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Business Clinic


HR & RECRUITMENT


LISA GILLESPIEHead of Learning and Development Make UK Lisa has been in the HR industry for 25 years in a number of roles. She holds qualifications in law, a post-graduate diploma in HRM, philosophy, psychology and creative writing. In addition she qualified as a practitioner in PRINCE 2 and neurolinguistic programming.


www.MakeUK.org | lgillespie@makeuk.org


People Power


I’VE written in the last couple of months about how well I was coping with lockdown and social distancing but this month I’m going to hold my hands up - despite my optimism, I am really noticing this new reality getting to me and other well-balanced folk that I know.


Today I realised isolation, social-distance and being cooped up at home including when I’m working really has had an impact. I noticed that we may be emerging a little socially awkward, irritable and unable to cope very well with groups; could we have lost our normal social graces and tolerance for others during lockdown?


I started wondering about this when I took the day off to have a socially distanced picnic with some close friends who I haven’t seen in person for three months. It all started off really well but within an hour I found myself in a stand-off situation with


a good friend, debating whether glass is a super-cooled liquid or an amorphous solid, I mean who cares? The debate however went on for at least 10 minutes, only abating when my friend and I squared up with our physics qualifications but it left me wondering; we had been so desperate to see each other after a long hiatus, why get embroiled in a heated discussion about something so ridiculous?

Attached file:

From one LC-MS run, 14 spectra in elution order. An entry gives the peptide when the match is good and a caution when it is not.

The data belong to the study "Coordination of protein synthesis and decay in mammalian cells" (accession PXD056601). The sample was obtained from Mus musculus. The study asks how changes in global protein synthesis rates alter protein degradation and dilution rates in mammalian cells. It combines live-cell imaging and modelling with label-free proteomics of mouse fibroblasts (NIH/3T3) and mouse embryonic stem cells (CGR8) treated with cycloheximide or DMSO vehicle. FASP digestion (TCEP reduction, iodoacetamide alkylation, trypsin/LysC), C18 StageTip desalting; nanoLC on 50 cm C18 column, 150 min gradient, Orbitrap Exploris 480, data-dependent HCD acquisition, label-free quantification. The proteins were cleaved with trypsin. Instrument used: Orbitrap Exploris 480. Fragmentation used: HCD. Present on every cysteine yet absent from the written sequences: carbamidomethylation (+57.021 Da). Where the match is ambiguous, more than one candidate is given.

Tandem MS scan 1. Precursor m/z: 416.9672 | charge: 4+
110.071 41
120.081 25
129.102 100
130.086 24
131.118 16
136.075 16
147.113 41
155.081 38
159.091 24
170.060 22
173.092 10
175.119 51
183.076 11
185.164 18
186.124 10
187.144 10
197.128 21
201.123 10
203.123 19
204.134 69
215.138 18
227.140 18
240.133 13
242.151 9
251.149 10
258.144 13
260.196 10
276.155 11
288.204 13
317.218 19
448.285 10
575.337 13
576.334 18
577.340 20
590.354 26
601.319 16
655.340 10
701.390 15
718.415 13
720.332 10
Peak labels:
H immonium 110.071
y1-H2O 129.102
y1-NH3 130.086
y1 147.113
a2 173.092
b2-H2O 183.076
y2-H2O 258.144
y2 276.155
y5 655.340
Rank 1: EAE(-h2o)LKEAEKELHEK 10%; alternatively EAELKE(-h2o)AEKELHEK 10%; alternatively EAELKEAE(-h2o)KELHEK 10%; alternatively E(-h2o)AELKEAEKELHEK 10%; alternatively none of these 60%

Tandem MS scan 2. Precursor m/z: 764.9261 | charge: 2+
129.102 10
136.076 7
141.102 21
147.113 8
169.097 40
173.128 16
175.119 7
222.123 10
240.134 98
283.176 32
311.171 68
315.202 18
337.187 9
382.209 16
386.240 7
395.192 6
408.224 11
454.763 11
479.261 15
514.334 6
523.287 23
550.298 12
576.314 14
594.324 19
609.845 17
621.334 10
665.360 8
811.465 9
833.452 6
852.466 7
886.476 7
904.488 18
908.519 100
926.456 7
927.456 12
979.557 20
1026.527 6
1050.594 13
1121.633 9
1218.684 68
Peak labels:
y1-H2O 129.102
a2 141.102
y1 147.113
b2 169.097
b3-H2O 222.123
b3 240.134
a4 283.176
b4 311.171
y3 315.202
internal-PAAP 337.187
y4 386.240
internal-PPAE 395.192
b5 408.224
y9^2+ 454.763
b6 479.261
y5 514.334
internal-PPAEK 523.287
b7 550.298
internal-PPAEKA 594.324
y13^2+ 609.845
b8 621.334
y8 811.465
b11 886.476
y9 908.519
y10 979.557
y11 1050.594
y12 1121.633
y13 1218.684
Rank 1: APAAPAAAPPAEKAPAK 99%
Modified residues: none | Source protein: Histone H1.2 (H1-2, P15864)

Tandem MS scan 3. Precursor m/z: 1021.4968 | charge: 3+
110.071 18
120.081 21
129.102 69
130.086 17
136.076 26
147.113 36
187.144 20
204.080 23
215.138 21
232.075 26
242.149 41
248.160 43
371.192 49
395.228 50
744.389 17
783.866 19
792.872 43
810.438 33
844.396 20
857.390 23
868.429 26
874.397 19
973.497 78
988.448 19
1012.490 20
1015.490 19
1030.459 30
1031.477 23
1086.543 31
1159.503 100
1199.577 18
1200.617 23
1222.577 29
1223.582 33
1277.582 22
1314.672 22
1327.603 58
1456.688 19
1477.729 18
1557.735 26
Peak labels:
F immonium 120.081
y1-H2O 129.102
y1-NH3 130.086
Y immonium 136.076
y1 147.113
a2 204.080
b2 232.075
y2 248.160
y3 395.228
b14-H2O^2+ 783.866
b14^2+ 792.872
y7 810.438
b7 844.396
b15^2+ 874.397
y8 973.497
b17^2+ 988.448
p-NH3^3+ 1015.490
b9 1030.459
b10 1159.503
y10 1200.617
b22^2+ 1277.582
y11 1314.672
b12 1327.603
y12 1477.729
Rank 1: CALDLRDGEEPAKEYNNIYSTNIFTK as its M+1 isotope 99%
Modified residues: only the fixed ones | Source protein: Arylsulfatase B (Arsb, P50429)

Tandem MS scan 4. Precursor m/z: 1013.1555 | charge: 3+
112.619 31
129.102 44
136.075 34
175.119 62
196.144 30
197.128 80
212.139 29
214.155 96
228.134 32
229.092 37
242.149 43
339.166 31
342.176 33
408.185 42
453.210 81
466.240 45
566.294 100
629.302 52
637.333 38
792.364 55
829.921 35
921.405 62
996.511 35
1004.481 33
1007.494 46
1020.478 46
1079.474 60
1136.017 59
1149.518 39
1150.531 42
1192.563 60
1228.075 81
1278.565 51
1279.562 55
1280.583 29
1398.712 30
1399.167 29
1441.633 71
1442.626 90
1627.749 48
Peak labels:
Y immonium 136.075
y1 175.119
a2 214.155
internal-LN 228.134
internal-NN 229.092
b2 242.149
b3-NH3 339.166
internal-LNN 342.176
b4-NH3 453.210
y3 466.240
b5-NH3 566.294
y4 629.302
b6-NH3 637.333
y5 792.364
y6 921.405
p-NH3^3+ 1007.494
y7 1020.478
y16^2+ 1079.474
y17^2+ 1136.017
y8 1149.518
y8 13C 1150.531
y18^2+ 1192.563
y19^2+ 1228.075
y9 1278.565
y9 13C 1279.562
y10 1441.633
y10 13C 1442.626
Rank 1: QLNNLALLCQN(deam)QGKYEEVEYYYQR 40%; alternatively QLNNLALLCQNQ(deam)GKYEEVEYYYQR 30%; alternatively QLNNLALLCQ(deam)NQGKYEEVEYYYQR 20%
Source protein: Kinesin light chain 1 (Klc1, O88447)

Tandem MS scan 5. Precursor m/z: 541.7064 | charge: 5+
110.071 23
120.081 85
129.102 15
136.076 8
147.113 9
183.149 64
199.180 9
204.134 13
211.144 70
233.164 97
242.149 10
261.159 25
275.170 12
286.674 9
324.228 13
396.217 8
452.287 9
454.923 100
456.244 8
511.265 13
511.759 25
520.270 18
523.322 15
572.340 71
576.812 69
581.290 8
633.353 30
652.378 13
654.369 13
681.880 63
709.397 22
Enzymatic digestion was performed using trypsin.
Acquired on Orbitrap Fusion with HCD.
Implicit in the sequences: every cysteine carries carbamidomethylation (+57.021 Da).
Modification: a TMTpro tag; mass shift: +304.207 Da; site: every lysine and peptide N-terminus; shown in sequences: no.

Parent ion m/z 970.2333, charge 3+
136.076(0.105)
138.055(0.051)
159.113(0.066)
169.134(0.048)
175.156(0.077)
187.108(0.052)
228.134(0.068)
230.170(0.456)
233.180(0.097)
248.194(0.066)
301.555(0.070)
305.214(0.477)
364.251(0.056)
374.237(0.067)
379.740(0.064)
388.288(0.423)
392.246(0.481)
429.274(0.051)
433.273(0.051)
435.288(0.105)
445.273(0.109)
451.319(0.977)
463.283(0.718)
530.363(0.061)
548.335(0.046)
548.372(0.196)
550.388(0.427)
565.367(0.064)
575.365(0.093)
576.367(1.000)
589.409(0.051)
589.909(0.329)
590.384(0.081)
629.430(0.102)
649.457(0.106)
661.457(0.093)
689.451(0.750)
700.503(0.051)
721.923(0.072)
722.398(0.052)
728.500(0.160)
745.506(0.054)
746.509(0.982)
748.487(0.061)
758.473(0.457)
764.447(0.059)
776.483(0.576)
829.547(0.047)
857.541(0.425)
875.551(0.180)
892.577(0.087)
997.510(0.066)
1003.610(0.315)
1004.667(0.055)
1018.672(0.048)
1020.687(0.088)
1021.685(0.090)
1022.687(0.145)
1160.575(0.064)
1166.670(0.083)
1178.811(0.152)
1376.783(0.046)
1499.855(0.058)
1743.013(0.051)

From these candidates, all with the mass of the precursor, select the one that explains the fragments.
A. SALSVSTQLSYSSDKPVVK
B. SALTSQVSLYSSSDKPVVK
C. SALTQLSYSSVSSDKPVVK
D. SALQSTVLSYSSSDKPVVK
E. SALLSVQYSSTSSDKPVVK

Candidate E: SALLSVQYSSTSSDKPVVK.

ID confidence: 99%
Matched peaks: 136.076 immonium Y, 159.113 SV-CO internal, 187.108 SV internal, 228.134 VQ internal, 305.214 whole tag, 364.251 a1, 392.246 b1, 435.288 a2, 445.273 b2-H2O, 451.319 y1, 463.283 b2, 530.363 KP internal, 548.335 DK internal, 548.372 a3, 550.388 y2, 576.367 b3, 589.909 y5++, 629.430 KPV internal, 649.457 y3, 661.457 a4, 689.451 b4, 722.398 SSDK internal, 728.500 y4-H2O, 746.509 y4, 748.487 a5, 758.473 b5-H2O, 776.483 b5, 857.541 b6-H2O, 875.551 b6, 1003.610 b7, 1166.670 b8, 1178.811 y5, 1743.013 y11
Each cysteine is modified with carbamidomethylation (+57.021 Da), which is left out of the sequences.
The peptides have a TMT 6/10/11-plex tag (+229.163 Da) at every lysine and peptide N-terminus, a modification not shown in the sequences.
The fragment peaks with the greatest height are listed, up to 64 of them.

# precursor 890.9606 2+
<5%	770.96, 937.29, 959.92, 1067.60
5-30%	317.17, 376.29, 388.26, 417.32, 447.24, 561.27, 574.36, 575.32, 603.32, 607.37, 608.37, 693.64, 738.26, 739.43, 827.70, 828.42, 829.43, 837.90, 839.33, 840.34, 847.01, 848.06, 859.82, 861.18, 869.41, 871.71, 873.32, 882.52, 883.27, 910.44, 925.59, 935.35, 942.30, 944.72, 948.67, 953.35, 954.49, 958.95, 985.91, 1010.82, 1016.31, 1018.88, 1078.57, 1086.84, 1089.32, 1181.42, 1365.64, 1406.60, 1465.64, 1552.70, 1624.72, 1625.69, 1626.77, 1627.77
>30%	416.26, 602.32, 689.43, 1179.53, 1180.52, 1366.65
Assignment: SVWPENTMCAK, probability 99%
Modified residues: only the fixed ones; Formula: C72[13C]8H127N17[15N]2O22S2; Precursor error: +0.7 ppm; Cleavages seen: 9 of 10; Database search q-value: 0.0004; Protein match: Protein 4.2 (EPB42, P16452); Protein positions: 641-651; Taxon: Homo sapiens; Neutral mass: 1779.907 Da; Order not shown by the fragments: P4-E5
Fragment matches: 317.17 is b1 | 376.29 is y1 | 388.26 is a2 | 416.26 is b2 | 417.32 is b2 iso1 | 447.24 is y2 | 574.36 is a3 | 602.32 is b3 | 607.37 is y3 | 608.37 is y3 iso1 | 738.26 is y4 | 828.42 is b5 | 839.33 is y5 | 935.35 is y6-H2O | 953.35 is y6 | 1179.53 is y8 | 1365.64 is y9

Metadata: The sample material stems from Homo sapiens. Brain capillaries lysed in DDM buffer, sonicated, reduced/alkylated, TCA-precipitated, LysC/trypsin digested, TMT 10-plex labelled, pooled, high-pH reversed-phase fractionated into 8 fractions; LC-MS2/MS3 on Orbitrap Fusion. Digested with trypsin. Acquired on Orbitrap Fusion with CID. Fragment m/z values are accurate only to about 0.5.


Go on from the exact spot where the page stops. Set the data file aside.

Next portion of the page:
I came to the conclusion that everyone, even me – the most sociable person in the North West of England, probably needs a period of re-adaptation to dealing with others; and I’m not just talking socially.


HR professionals have had a rough ride coping with new legislation and adapting their workforces to survive in post- pandemic conditions but there is more to come. None of us have come through this entirely mentally unscathed and we are all probably a little bit feral as we emerge.


Back in March we saw media reports of some not-too-nice treatment of key workers during the early stages of the lockdown, fighting in supermarkets and more recently riots and illegal raves. After the initial hysteria we all need to calm down a bit and work out how to reintegrate into our environments where right now we can’t pat each other on the back or hug when we greet each other. And for me, not being able to help a friend’s child jump off a wall today even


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though I was afraid that she was going to fall and break an arm or something, felt super-strange.


It’s all terribly weird. It’s slightly dehumanising. What has happened to us?


When I studied psychology, before moving into law and HR, I learned about Maslow’s Hierarchy of Needs. Maslow identified five levels of need that must be satisfied for humans to reach their full potential. These are usually depicted as a pyramid with the most basic needs for our existence at the bottom level; these are the fundamentals such as breathing, food, warmth and reproduction- fulfilling our psychological needs for survival. The next level is safety and includes all those things in life many of us may have taken for granted until the pandemic – health, employment, social stability, resources (think toilet roll!). The third level is the one which has probably


Could we


have lost our normal social graces and tolerance for others during lockdown?"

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